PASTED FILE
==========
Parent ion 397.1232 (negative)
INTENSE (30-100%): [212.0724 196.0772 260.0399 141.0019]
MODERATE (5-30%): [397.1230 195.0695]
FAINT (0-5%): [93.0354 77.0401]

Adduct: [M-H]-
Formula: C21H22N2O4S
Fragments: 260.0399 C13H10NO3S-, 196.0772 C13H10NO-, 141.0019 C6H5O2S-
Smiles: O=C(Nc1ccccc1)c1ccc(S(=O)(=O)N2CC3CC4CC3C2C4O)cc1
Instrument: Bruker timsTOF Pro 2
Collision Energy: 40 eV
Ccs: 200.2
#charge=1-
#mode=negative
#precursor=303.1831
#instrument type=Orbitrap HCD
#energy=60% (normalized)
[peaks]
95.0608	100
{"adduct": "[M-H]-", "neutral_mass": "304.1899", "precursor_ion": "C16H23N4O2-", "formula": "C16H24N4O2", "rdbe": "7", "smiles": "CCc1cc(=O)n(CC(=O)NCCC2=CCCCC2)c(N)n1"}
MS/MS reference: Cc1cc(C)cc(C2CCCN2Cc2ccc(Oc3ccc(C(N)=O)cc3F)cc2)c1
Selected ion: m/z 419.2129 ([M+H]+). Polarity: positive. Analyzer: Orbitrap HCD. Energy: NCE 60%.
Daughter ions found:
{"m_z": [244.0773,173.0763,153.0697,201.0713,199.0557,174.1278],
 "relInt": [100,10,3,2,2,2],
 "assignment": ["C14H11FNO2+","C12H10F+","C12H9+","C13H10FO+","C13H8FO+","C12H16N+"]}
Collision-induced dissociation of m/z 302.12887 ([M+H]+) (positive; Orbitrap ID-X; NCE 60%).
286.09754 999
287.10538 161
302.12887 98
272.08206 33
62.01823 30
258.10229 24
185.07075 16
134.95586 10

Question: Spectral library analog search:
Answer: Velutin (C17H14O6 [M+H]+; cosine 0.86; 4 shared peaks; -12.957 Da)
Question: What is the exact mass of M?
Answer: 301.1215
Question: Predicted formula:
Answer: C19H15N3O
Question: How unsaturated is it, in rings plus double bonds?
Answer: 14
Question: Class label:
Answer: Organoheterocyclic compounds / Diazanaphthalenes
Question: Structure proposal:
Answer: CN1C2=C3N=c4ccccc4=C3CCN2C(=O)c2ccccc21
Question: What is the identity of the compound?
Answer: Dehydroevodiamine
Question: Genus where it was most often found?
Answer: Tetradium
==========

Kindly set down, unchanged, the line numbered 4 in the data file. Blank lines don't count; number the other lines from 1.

FAINT (0-5%): [93.0354 77.0401]